PoshHere’s how it works. Sit down at your table and you’ll find a large pot atop a portable stove in the center. The server will give you a small menu listing a few types of meats, veggies, tofu, and noodles that you can order. Using the provided pencil, you then specify on the menu how much of each you want. You can order as much as you want, as many times as you want. It’s a process that AYCE Sushi fans are all too familiar with.

Don’t hold back. We saw other tables with 20+ orders of meat, stacked several feet high (ahh, to be a food-starved teenager again…).


Cooking the ingredients in the hot pot is not only delicious, but also loads of fun. Hot pot tastes best when shared amongst a group of friends. With sukiyaki, it’s fine to eat straight from the pot. Dip the meat and other goodies in a bowl of raw egg if you want to up the authenticity.


PoshThe food is good. The value is great – a flat fee of $13.88. The service is fine. And the environment is pretty nice. These pictures are from the original Richmond location. Posh has since opened 2 other locations on West Broadway and Kingsway, so they must be doing something right.

You can tell that they’re targeting the younger crowds. They have their funky logo plastered on all their diningware. The environment is low-lit and cool. And their website is super slick.

I can’t see myself going here every week, but I’ll definitely return whenever I crave meat. Recommended!

Posh Sukiyaki Restaurant on Urbanspoon

Hi Genki – When you don’t have a Japanese Grandma

Hi GenkiCraving a home style Japanese meal just like grandma used to make?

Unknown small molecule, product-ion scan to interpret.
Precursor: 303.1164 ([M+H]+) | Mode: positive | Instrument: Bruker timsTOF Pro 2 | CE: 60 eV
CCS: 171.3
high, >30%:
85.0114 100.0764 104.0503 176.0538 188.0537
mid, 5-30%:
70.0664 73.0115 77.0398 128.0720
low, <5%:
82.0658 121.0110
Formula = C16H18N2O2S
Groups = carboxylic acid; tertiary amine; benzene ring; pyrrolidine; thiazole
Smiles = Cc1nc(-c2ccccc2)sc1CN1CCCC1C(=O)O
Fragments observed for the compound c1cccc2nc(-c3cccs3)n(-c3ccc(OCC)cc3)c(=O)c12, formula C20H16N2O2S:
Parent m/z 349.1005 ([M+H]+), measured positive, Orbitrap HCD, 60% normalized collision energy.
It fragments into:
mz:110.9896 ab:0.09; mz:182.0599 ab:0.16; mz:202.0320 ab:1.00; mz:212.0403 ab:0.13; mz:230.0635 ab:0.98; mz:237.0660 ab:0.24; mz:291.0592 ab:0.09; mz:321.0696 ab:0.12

Don’t have a Japanese Grandma?

No problem.

Hi Genki serves up Japanese comfort food and, oddly enough, is located inside the cafeteria of a Japanese senior’s residence.

Yup – you read that right. Hi Genki doubles as both a public restaurant and as a cafeteria providing meals for the fine folks at Nikkei Home and New Sakura-so, two senior’s residences adjacent to the National Nikkei Heritage Centre. Although, you need to be 55+ to live at Nikkei Home, you only need an empty stomach to dine at Hi Genki. You don’t even need that much $. Meals are priced reasonably (most are under $10).

This isn’t your typical Japanese sushi house. Although sushi is available as a side, Hi Genki’s focus is on donburi and udon.

Hi Genki

Pictured above is the Spicy Karaage Don (spicy fried chicken in rice) – $7.50. It’s yummy. The deep fried chicken is succulent and nottoospicy. The rice and veggies are nice. Simple, fresh, and tasty.

Hi Genki To the left, Sukiyaki Don (sliced beef, egg, tofu on rice) – $6.95. I didn’t enjoy it as much as the spicy karaage, not enough flavor. But again, the ingredients are fresh and tasty.

The service is great: the waitresses are very kind, polite, and speedy. Residents would have it no other way. This probably also explains the traditional and delicious meals.

Hi Genki

Vancouver is saturated with cool and glitzy Japanese restaurants with overpriced menus. They’re fun, but sometimes you just want a comforting homecooked meal. If your-self/friends/family are not willing to cook you that meal, do check out Hi Genki – it’s the next best thing (and super cool in it’s own quirky way).

Hi Genki
6680 Southoaks Crescent, Burnaby

Open Monday – Sunday
Lunch: 11am – 3pm
Dinner: 6pm – 9pm

Hi Genki on Urbanspoon

Blog at

Up ↑